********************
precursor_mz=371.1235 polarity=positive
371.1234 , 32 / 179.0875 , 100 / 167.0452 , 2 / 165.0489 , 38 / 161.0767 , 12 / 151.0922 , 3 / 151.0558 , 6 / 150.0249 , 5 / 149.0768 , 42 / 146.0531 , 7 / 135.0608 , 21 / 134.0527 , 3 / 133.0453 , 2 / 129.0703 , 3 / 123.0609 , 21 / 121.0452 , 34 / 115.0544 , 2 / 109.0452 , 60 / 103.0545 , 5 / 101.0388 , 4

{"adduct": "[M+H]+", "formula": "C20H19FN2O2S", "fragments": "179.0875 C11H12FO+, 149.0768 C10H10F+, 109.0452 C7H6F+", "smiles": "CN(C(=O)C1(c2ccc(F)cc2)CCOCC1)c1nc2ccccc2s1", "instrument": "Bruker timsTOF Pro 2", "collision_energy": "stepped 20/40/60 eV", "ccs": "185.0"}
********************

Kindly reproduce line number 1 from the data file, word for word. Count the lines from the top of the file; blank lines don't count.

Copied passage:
precursor_mz=371.1235 polarity=positive